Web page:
Around the year 331 BCE, the city of Rome suffered from a terrible plague. Rome’s senate became so fearful of the rampant disease that they ultimately appointed a dictator to take the helm of government and steer the city through the disaster. This dictator, named Gnaeus Qunctilius, could do little to help the city except put fearful minds at ease by carrying out religious ceremonies, and to enforce order in the city that was driven to hysteria by the plague. Although general order was, for the most part, maintained during the plague, spikes of hysteria and paranoia did indeed appear and cause harm to the people of Rome. Curiously, according to ancient Roman legends, something reminiscent of a witch trial was said to have taken place during the time when Rome was being ravaged by disease in 331 BCE.
As the story goes, the fearful Romans were quick to search for a scapegoat when disease struck their city around 331 BCE. Eyes eventually fell on a group of women who had apparently decided to do their civic duty during the plague by brewing remedies and medicines for the sickly Roman people. Unfortunately, the potions produced by this group of women were not very effective, and as people who took the women’s potions continued to die, public suspicion aimed at the remedy-makers only continued to grow.
Rome’s situation took a sad turn when an official named Quintus Fabius Maximus reportedly brought a gossipy serving-maid to speak to members of the Roman government. The maid proclaimed that the group of women who were brewing remedies and medicines were not acting benevolently, but were instead infecting or poisoning the Roman people with their potions. As the story goes, the serving-maid named twenty patrician-class matrons who were directly involved in stockpiling the mysterious potions in their homes. The Roman government decided to act upon the information and launched an investigation. A Roman historian named Livy (c. 59 BCE-17 CE) described the odd incident:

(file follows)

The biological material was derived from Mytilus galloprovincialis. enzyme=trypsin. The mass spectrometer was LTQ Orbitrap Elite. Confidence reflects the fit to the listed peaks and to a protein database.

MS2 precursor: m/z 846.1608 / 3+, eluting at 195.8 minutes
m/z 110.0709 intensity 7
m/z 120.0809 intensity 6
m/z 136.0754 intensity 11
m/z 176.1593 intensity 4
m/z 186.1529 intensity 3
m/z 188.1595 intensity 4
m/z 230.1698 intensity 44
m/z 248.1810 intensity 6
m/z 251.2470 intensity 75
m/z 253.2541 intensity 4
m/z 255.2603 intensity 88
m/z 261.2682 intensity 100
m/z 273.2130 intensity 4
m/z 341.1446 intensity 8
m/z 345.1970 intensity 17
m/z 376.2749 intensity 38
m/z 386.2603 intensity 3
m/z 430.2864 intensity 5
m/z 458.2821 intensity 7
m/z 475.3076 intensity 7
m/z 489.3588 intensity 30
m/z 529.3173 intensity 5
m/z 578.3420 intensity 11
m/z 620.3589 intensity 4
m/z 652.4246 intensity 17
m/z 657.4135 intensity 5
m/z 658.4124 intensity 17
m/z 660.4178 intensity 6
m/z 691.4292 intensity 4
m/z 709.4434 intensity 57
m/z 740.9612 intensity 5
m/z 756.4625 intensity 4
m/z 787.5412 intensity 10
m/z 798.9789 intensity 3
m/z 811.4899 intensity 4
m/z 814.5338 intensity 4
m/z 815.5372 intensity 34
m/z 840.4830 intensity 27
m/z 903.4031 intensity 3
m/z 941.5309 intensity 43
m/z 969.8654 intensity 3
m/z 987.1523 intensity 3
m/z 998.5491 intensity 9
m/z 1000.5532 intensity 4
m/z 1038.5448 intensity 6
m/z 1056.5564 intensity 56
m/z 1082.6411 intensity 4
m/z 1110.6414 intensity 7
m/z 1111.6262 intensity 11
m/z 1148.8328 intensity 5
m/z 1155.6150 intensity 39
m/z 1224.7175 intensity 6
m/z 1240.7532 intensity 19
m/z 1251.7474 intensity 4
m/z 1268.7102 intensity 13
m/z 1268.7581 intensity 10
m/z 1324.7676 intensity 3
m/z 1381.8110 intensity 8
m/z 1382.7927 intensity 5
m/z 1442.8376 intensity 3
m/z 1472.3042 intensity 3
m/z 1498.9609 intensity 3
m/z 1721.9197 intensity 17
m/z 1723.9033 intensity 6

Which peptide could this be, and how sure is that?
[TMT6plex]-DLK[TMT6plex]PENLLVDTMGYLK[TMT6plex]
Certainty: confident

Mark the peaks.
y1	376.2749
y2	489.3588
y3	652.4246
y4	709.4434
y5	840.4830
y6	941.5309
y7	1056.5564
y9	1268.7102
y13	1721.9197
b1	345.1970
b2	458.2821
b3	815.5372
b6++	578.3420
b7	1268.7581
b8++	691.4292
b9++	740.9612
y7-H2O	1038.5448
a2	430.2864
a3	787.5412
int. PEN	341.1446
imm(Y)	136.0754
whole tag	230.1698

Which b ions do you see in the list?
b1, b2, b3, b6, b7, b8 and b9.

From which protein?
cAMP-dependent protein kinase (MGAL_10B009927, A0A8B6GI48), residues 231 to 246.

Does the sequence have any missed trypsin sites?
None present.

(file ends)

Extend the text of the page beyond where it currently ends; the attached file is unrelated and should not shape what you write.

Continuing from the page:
“They followed their informant and found certain women brewing poisons, and other potions that were stored away. These were brought to the Forum, and up to twenty matrons in whose houses they had been found were served an official summons to appear there. Two of the women, Cornelia and Sergia, both of patrician families, argued that these were wholesome remedies, but when their informer disproved this and told them to drink if they wanted to prove she had invented false charges, they took time to confer…” (Livy, History of Rome, 8.18).
Although the breadcrumbs of truth have already been difficult to pick out from this folkloric tale, the discernment of fact from embellished legend becomes even more vague from this point forward. According to the ancient legend, the accused women did drink their potions and they died. As narrated by Livy, “all swallowed the potions and died by their own evil practices. Their attendants were arrested at once, and informed against a larger number of matrons, of whom as many as 170 were found guilty. Before that day there had never been a public inquiry into charges of poisoning in Rome” (Livy, History of Rome, 8.18). Although the Roman inquisitors believed they had determined the cause or vehicle of Rome’s illness, the deaths of the potion-makers and the arrests of their attendants did little to halt the ravages of the plague. Romans continued dying of the illness, causing the Roman government to revert back to the tactic of carrying out religious ceremonies to pray for the end of the disease.
Livy, despite narrating the legend as he had learned it, expressed disbelief in the accusation that the women were brewing poison, or at least he did not believe their brews contributed to the spread of the disease. Livy wrote, “There is one thing I should very much like to think was falsely put on record (not all the authorities mention it)—namely, that those whose death made this year notorious for the plague were in fact killed by poison” (History of Rome, 8.18). Therefore, by Livy’s ancient estimation, the plague was deemed historical, as, likely, was the trial against certain women for alleged poisoning during the time of the plague, but he and other authorities did not believe that the accused women were the cause of the outbreak.
Written by C. Keith Hansley
Picture Attribution: (cropped Offering Of A Vestal, Painted by Franciszek Smuglewicz (c. 1745 – 1807), [Public Domain] via Creative Commons and the National Museum of Krakow).
- The History of Rome (Rome and Italy) by Livy, translated by Betty Radice. New York: Penguin Classics, 1982.